There have been many teachers in my life, but the one that has had the most profound impact on my life and my mind is my root teacher, Younge Khachab Rinpoche.
I met Rinpoche in 2004 in Madison, WI where I studied closely with him and engaged in numerous meditation retreats under his guidance. That period of my life left an indelible imprint on my mind and transformed my life in such a way that it is still beyond my comprehension.
When I moved to Seattle in 2006 Rinpoche gave me the responsibility of connecting with others, introducing them to meditation and sharing these profound, practical teachings and their significance in daily life. That has been a challenge that I have had to reconcile with my practice, make it part of my practice. Looking back it forced me to go deeper and drew out the implications of my practice beyond the confines of my meditation seat.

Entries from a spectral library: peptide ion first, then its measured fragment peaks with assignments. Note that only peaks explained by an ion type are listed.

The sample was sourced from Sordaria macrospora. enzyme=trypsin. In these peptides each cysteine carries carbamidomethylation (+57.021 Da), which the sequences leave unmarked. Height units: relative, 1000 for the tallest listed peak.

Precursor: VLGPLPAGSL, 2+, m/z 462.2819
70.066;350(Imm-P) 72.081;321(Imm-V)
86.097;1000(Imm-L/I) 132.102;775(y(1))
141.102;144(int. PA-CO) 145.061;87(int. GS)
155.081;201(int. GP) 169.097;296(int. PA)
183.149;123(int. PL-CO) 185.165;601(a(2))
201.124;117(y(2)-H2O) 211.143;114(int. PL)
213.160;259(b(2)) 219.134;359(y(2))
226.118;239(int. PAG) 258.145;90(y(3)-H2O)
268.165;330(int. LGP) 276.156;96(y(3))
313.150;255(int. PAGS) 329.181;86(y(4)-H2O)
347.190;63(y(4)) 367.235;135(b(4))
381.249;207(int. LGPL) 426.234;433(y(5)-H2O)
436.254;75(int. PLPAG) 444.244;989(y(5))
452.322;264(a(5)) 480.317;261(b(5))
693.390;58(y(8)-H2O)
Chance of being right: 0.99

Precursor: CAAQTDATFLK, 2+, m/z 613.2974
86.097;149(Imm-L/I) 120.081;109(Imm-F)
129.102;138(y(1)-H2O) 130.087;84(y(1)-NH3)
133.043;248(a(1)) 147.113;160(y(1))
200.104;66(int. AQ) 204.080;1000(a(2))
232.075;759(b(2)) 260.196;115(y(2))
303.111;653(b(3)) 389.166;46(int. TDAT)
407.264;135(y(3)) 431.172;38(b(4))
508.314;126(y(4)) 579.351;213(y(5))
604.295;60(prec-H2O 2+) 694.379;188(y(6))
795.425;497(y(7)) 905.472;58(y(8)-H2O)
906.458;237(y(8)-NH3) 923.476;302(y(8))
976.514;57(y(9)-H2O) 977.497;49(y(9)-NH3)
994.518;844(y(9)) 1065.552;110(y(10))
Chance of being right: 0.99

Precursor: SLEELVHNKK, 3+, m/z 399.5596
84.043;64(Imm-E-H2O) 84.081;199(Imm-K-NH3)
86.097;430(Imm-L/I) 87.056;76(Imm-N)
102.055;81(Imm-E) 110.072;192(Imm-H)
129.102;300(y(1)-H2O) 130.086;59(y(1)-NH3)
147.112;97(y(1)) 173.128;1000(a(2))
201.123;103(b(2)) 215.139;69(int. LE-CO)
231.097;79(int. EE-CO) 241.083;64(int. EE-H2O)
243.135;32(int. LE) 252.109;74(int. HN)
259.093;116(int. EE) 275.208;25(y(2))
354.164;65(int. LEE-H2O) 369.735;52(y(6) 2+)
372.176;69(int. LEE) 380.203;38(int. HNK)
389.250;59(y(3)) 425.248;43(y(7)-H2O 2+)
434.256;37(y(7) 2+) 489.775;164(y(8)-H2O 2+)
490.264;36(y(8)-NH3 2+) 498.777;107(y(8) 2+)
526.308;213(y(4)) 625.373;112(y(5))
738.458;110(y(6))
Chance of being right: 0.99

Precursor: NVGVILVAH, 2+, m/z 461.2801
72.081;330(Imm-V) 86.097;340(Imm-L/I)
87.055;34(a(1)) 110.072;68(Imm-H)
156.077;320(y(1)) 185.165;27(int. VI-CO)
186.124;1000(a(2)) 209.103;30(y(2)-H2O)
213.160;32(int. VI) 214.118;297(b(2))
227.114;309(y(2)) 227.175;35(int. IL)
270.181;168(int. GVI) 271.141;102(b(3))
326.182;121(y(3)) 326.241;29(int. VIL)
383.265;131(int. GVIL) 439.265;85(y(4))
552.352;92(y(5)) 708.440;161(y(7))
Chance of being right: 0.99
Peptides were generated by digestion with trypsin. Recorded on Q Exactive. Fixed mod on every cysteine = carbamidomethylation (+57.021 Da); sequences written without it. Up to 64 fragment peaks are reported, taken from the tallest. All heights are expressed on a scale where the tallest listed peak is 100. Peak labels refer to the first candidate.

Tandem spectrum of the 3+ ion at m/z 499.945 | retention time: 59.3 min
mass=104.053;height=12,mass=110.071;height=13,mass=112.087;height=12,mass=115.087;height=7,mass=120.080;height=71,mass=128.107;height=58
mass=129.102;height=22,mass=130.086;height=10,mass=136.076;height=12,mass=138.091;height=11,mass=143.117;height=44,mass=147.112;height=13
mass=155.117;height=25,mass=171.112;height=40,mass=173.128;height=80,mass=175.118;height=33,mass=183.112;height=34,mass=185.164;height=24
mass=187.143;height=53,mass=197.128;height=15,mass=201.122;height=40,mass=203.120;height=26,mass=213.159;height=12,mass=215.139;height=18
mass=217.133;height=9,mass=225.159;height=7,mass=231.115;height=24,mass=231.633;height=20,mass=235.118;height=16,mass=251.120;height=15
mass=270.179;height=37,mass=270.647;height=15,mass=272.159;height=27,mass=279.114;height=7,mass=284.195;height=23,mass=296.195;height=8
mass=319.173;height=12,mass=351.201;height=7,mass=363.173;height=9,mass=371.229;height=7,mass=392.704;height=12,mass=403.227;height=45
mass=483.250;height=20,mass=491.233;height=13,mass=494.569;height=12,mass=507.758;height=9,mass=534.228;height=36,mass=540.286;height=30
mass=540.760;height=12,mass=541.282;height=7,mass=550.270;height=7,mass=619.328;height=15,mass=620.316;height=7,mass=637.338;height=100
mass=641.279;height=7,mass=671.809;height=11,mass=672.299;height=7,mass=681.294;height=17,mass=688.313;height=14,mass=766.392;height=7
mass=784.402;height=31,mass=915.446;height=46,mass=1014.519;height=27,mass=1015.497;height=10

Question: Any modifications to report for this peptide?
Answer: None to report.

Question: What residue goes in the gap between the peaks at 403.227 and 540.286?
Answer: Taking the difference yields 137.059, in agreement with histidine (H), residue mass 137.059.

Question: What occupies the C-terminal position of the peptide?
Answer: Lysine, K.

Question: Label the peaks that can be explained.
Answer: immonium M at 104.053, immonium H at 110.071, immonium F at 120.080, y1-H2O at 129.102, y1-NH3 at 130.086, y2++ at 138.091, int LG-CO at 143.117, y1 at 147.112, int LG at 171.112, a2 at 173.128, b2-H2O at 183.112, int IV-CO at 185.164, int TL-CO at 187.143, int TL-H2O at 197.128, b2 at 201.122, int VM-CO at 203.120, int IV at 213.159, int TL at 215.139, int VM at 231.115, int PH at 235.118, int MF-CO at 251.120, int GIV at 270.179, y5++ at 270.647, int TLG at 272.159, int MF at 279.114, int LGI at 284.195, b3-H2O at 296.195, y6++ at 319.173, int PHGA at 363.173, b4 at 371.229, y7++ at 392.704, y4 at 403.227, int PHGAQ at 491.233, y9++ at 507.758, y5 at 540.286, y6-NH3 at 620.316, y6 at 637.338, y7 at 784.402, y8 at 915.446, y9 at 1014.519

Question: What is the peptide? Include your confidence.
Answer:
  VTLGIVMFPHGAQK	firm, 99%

Rinpoche often asks me, "How is your job?" and "How is your practice?"
It turns out that how you answer both of these questions says a lot about your practice.
If you think your practice is good but you are consistently overwhelmed and discouraged by your daily life and work, then you haven't figured out how to integrate your practice.
We have a lot of modern day examples of people who have made a great impact in the world, people like the Dalai Lama, Pema Chodron and Lama Surya Das. They have integrated their practice with their life, acting with generosity, love and compassion. Making an impact. But you don't need to be a monk, nun or lama.
That is not the only way.
A couple years ago I asked Rinpoche, "What if I sell everything I own, quit my job and go move to a small retreat house in Nepal or India?"
His response, "That is a good idea, but you need to work for another twenty years."
The message- there is no escape. Even if we manage to escape, it only perpetuates the cycle, lifetime after lifetime. What you need to do is liberate the mind, not free it into some sort of fantasy, but actually free it. To do that, you need to integrate your practice and your life.
Your life is your spiritual practice, the result is the path.
You need to do the hard work of connecting with others, benefitting them through kindness, generosity and doing work that matters.